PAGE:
Byline: Samantha Conti

LONDON — When George Davies launched his George clothing line at Asda supermarkets 12 years ago, industry analysts were skeptical. Why was one of the stars of British fashion retailing playing around with a low-end food retailer like Asda?
Boy were they wrong.
The George line of women’s, men’s and children’s apparel and accessories has become the U.K.’s third-largest apparel brand and its best-selling children’s wear label. It has revolutionized apparel retailing in the U.K. with its low-priced fashion and has forced other food retailers like Tesco PLC and J. Sainsbury PLC to copy Asda and launch their own clothing lines, with varying degrees of success. It also was one of the reasons Wal-Mart bought Asda in 1999 for $10.7 billion.
And George, which has been under the creative direction of Kate Bostock since Davies left in 2000 (last year launching a line exclusively for Marks & Spencer PLC), continues its momentum, reporting double-digit sales growth and generating expected sales this year of $1.5 billion, about 8 percent of all Asda sales.
George is now such a powerhouse that it no longer looks at other supermarket brands as its competition. Instead, it is going up against big fashion retail chains like Zara, Hennes & Mauritz, Top Shop and Next.
Later this month, George will take those chains head-on when it unveils its first fast-fashion component, inspired by trends seen on the catwalk, on celebrities and film screens. Retail prices for the 36-piece capsule collection, known simply as fast fashion, range from $18 for a paisley-print gypsy top to $36 for a denim blazer, and are on the higher end of the George price offering. The collection has a seven-week lead time — compared with George’s average of 12-14 weeks — and will be rotated in and out of stores every four weeks.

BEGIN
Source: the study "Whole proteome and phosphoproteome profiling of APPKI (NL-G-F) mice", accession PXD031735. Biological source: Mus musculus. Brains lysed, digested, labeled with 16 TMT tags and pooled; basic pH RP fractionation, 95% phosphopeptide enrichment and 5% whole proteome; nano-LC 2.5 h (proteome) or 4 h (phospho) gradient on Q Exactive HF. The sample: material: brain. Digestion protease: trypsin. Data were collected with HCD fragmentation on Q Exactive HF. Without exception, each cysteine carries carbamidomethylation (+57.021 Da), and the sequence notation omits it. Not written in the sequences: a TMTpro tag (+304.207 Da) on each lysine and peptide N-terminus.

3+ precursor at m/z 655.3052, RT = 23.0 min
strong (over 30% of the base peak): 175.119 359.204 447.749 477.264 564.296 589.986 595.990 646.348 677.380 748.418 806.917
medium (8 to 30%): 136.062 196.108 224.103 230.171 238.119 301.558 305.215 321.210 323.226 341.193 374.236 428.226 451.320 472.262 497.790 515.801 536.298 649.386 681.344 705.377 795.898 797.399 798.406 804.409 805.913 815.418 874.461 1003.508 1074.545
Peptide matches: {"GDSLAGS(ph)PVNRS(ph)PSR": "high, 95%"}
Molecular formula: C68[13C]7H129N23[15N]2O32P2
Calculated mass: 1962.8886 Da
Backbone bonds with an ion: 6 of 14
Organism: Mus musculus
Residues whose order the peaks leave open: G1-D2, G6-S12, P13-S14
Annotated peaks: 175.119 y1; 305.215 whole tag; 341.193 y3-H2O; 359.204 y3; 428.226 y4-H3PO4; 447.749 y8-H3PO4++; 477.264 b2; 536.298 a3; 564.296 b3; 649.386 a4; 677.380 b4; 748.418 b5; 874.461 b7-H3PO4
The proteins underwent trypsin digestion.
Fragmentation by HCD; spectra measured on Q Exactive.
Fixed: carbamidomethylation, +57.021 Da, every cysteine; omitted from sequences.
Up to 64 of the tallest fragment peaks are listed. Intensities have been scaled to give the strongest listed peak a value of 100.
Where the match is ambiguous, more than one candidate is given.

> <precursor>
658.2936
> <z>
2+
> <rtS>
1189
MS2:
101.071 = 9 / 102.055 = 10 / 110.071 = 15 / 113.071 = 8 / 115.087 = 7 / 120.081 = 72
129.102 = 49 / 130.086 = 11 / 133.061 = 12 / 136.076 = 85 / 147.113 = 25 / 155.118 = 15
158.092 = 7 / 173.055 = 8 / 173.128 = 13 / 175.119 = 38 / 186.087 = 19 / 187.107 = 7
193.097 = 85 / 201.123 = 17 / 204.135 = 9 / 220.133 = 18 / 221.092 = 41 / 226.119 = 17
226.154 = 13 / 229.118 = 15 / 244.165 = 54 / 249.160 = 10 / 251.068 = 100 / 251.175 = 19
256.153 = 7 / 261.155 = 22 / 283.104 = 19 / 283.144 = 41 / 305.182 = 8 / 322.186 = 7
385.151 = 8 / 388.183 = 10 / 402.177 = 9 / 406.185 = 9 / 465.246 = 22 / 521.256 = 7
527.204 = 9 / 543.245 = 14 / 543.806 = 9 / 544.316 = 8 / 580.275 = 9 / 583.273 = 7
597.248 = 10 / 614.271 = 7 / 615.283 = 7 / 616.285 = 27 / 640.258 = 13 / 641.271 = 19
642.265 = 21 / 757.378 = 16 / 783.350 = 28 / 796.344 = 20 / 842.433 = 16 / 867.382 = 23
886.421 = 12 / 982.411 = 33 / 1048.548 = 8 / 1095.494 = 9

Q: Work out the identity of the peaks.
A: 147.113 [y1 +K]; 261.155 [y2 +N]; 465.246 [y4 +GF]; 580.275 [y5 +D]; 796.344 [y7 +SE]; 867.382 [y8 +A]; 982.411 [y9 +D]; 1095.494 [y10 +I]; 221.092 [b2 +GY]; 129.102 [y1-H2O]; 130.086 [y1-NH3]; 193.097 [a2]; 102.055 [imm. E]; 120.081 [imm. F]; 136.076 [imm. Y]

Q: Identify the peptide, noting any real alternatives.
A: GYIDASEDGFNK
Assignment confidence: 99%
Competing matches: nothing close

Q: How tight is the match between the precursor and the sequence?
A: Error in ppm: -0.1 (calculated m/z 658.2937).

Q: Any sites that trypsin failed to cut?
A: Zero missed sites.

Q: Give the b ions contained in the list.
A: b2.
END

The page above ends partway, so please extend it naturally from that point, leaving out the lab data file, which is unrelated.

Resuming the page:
According to Andy Bond, managing director of the George at Asda brand, the grand plan for George is simple: Attract as many customers as possible. “There are 11 million people who come to Asda each week for their supermarket shopping, and we want them buying George,” said Bond in an exclusive interview with WWD. The George line sells at 222 out of 251 Asda stores. More importantly, it is gradually being rolled out to Wal-Mart stores in the U.S. and Germany.
Bond and his team are off to a solid start: Last year, they managed to boost the percentage of Asda food shoppers who buy George to 20 percent from 13 percent, and their goal for this year is to raise that figure to 30 percent. The strategy is straightforward. “We’re going to continue to focus on what we’ve always focused on: value, quality and fashion.”
Bond also is taking full advantage of Asda’s parent, Wal-Mart International. Thanks to Wal-Mart’s large supply base, in January George was able to slash the prices of its Essentials range — which accounts for 30 percent of all George clothing sales — by 10 percent. The result? A pair of women’s jeans, which once cost $13.50 are now $12 and a head-to-toe outfit, including George underwear, can cost as little as $54.
(All dollar figures are translated at current exchange rates.)
“In the days before Wal-Mart, we used to buy bonded fleece at $9 per yard. Today, we can do it for $3 a yard, and when we save a pound, we invest a pound in our customers,” said Bond. “Our ongoing goal is to continue to drive down prices.”
Bond is particularly proud of the fact that when George introduced a larger range of women’s sizes last year — from U.K. sizes 18-24 — the company did not increase the prices of those new sizes, a relatively common practice. Plus-size sales now account for nearly 10 percent of George’s women’s wear sales.